Illicit Financial Flows (IFF) have nosedived in the Ghana’s Fishing industry, forex market, imports and exports, the main conduits of the economic crime.
Mr Abdulai Bashiru Dapilah, Head of Organised Crime and member of the Illicit Financial Flows Unit, Ministry of Finance, who disclosed this, said the four areas were noted for swift and huge illicit Financial Flows.
He said with respect to imports, in the year 2019, through audit of Customs Management Systems, it was discovered that about 1.8 billion dollars had been transferred outside the country.
According to him, during their preliminary investigations, they were unable to connect these transfers with any goods coming into the country.
Mr Dapilah was speaking at a Public Forum held at the Ghana-Indian Kofi Annan Centre in Accra on Thursday on the role of the Media in the fight against Illicit Financial Flows (IFFs) in Ghana.
The forum was organised by the Media Foundation for West Africa (MFWA) in partnership with the Economic and Organised Crime Office and Oxfam Ghana.
He mentioned that crimes identified in that type of transfers were trade under invoicing, tax fraud, money laundering, among other things.
“With regards to exports too, with the support of the Precious Minerals Marketing Commission (PMMC), we have examined about 10 gold companies for the period of 2018 to 2020 and from these 10 companies, we also established that these companies have transferred about 1.1 billion dollars’ worth of gold outside the country.”
He said his outfit was yet to establish how those funds came into the country and destination of the gold was also yet to be established.
According to him, they also established that many of these gold exporters were ex-patriates and they merely used Ghanaian gold export licenses to export the gold and give these companies commission.
Additionally, he said the vehicles used by these expatriates were the forex bureaux operators who used their personal accounts for these people who also falsify commercial invoices and used same to generate import generation form.
He said they have realised that the checks at the bank were normally weak because the banks acted after 90 days and before that these people would have effected these transfers.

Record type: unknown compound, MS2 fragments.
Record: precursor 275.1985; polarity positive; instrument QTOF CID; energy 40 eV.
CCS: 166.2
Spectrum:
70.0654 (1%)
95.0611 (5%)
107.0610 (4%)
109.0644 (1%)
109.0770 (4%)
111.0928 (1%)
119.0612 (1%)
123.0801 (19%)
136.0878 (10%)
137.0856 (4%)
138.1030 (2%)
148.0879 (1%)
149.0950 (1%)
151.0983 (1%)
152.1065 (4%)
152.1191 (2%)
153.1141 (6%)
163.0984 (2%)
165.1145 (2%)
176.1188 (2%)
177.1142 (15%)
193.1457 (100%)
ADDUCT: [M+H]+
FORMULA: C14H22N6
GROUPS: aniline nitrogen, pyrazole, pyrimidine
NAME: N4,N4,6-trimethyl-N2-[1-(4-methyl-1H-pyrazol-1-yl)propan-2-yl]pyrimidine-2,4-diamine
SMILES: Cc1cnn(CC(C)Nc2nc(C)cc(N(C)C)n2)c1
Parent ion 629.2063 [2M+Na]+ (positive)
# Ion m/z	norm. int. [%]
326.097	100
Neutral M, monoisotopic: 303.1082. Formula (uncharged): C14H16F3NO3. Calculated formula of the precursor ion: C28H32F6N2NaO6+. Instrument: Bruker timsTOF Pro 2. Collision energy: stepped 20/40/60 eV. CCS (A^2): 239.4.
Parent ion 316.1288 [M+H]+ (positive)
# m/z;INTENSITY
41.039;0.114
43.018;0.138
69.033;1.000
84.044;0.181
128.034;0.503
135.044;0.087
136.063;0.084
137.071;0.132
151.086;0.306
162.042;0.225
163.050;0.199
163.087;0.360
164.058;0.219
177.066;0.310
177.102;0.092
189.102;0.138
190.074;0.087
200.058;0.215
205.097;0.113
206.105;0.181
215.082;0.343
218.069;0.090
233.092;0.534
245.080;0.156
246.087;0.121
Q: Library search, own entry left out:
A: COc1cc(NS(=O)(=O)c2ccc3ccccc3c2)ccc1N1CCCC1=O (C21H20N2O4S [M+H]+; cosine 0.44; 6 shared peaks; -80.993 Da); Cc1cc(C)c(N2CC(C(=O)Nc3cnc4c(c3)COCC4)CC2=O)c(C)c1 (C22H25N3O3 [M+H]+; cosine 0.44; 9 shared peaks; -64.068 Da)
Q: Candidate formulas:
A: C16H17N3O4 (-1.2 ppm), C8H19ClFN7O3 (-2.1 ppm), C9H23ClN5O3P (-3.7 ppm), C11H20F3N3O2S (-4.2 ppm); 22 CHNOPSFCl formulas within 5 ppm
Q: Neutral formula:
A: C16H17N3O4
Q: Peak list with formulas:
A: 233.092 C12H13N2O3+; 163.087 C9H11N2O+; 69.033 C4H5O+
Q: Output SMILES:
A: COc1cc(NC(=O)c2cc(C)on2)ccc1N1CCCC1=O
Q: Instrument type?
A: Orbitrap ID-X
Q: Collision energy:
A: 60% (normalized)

Mr Dapilah said one of the endemic areas for illicit financial flows was the Fishing industries where Ghanaians front foreign companies and register vessels in the name of local companies, and some evade taxes.
“These people conceal the proceeds and in the name of paying for the vessel, they transfer these monies outside,” he said.
He therefore tasked the media to liaise with institutions to come out with messages that would be understood by the public thereby helping the devastating effect of illicit financial flows in the country.
Dr Emmanuel Steve Manteaw, a Policy analyst and Chairman, Civil Society Platform on Oil, noted the illicit Financial Flows persisted because of lack of proactiveness on the part of regulatory and enforcing institutions.
He noted that those institutions lacked resources to even follow up on leads of reported cases to get to the bottom of incidents.
Dr Manteaw called for more commitment from the Government to fund institutions to fight organised crimes such as illicit financial flows.
On the gold for oil policy by government, he said it would better for the Government to think through that policy when it came to raising of finance.
He said IFFs had creeped into the banking sector, imports and exports, real estate, and fishing industry, gold, and cocoa.
He said if the IFFs were curtailed, it would have saved the country from obtaining loans from the International Monetary Fund.
Nana Akwasi Awuah, Managing Director, Precious Minerals Marketing Company (PMMC), noted that the company had provided revenue assurance for gold that left the country, adding that “there was more room for improvement.”
The MD for PMMC said the Right to Information law was key in the fight against illicit Financial Flows and urged journalists to commit themselves to more training programmes so they could ask institutions relevant questions to curb crime.
He also appealed to journalists to arm themselves with knowledge in accounting so they could “distil stories from figures on Illicit Financial flows.
Mr Mohammed Mahamud, Accountable Governance Programme Lead, Oxfam Ghana noted that illicit Financial Flows had deprived communities of essential services.
He therefore urged the audience to reflect on the devastating effects of Illicit Financial Flows and come out with measures to curb that crime.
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